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Old 07-03-2017, 11:12 AM   #21 (permalink)
 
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Burnout is just a fact of life.

Early humans captivated fire to heat and light the cave, cook food, fire pottery to store food, later on to forge metals (and cast lathes), later on to watch fire burn to embers while telling stories about the good old days.

My 2 cents about burnout is to tune the internal smoke detector and know when to move along from thing to thing in the parcourse of creative engagement.

The profoundly talented clarinetist Artie Shaw quit playing clarinet in 1954 - burnout, creative stagnation, and some other interests. Everyone wanted him to play Begin the Beguine exactly as he'd played it in 1938 - this bothered him a lot.

Agriculture has the right metaphor in this case: best to rotate the creative crops.

Warm regards to all makers - Bob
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Old 07-03-2017, 12:12 PM   #22 (permalink)
 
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No burnout here yet. It seems that there are just too many other things that need doing that keeps me to the lathe. When I do get there, there is always something new I want to turn....maybe later this week!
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Old 07-03-2017, 01:18 PM   #23 (permalink)
 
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I'm going through a burnout right now. I have no desire to turn anything. I'm occupying my time with other projects I've been putting off for awhile.
The problem is I need to build my inventory for the upcoming craft shows. And I know if I'm not in the mood, I'm not going to do my pens justice.
I have probably 3-4 dozen blanks prepped and ready to turn, so I'm trying to do 1 or 2 a day and just make slow progress. I'm about 80% decided to discontinue the shows and focus on just custom orders, maybe get into casting and kitless pens.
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Old 07-03-2017, 09:31 PM   #24 (permalink)
 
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For me I don't think it's burnout. I make a few pens a day for a week, then I go off to other things - shooting, honeydew lists, etc. And then want to make a more pens.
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Old 07-04-2017, 01:08 AM   #25 (permalink)
 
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I suppose we are like the materials we use - some are more combustible than others .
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Old 07-04-2017, 08:12 AM   #26 (permalink)
 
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I had a "forced" layoff from turning (life got in the way) and it may have been the best thing for my turning abilities. I was sick of pens mostly because of taking on a large (100) order and becoming bored. I'm back after a 3 year hiatus and loving it again. I may take on an order of ten or so, but never again will I turn it into an excruciating marathon of ennui. That last word is for you crossword aficionados.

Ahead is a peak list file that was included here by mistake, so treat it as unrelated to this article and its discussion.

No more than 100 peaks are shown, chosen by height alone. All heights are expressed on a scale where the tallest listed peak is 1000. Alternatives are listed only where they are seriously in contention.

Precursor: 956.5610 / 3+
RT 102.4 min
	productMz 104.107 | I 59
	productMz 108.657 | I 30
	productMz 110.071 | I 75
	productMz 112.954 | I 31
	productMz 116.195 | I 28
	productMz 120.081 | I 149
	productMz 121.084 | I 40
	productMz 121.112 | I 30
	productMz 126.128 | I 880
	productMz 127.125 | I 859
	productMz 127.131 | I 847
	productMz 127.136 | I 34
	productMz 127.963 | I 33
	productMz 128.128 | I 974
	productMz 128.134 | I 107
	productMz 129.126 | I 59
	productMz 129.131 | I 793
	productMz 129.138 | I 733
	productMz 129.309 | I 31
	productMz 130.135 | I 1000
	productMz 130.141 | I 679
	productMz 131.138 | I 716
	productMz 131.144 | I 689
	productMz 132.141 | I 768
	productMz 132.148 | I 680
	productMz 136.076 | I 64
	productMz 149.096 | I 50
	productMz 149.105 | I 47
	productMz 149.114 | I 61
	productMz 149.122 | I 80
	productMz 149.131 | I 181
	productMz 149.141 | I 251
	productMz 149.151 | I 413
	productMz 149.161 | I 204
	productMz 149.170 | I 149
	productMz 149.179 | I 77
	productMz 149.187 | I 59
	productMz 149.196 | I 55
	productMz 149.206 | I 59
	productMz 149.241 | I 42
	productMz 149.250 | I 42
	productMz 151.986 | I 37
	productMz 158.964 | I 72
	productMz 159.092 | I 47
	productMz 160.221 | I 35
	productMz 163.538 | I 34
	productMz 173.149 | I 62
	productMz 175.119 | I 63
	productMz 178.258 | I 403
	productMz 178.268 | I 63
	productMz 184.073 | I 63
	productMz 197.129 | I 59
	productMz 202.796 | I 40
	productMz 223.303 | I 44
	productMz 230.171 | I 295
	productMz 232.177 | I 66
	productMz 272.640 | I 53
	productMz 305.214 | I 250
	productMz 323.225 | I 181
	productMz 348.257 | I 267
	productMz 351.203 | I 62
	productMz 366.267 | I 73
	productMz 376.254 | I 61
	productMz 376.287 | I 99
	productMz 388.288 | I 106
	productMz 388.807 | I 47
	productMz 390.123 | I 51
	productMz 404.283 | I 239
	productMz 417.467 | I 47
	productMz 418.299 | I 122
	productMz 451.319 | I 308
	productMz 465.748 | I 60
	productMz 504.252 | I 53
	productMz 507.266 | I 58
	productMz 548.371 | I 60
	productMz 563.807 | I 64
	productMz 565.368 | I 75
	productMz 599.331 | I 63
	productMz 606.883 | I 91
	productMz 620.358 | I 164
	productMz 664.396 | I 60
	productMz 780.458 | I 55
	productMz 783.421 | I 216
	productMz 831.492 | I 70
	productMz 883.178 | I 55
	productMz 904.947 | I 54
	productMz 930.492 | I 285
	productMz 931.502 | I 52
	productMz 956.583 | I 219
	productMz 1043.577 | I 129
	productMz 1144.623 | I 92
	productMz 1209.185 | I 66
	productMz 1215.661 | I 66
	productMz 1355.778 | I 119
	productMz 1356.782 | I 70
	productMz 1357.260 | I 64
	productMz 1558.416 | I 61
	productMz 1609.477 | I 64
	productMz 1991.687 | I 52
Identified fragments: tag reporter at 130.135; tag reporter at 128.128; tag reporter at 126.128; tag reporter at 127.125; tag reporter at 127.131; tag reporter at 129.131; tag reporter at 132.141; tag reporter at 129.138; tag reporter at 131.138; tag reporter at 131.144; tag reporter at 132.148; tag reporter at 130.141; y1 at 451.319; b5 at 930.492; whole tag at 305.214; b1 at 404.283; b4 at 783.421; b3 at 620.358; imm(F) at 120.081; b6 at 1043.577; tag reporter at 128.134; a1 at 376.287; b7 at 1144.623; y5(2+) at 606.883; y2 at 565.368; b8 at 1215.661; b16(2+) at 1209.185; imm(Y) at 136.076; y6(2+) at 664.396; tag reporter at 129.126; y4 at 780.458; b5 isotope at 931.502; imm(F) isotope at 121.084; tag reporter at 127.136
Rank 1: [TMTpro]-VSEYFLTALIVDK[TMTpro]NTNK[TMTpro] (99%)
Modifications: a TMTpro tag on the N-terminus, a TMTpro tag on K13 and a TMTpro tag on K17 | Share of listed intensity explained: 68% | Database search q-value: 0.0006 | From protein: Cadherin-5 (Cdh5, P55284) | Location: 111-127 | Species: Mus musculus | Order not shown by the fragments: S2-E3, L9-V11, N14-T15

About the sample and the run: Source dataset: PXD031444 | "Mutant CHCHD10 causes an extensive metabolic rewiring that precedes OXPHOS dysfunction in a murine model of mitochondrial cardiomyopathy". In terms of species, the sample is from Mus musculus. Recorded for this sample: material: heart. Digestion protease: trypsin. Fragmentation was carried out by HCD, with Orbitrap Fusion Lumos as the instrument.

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Old 07-04-2017, 09:55 AM   #27 (permalink)
 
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Quote:
Originally Posted by Ambidex View Post
I had a "forced" layoff from turning (life got in the way) and it may have been the best thing for my turning abilities. I was sick of pens mostly because of taking on a large (100) order and becoming bored. I'm back after a 3 year hiatus and loving it again. I may take on an order of ten or so, but never again will I turn it into an excruciating marathon of ennui. That last word is for you crossword aficionados.
I learned a new word today.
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Old 07-04-2017, 12:39 PM   #28 (permalink)
 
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I think you could say burnt out.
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Old 07-09-2017, 12:52 PM   #29 (permalink)
 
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I find the forced break brought about by 117 degree temps in the summer here in Phoenix keeps me from burning out. The only turning I'm doing right now is at the blind center (air conditioned!), and I'm only doing prep work there, and supervising my students. Then when it cools off a bit and I can turn at home again, I'm rarin' to go. I have a window AC in the shop but when it gets above 110, it just can't cool the shop.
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Old 07-09-2017, 02:35 PM   #30 (permalink)
 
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Quote:
Originally Posted by Eldermike View Post
Geez I do only one a day sometimes I just sit and drink a beer and listen to music. Just being in my shop is therapeutic. Sort of an old fart thing I guess.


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I resemble that.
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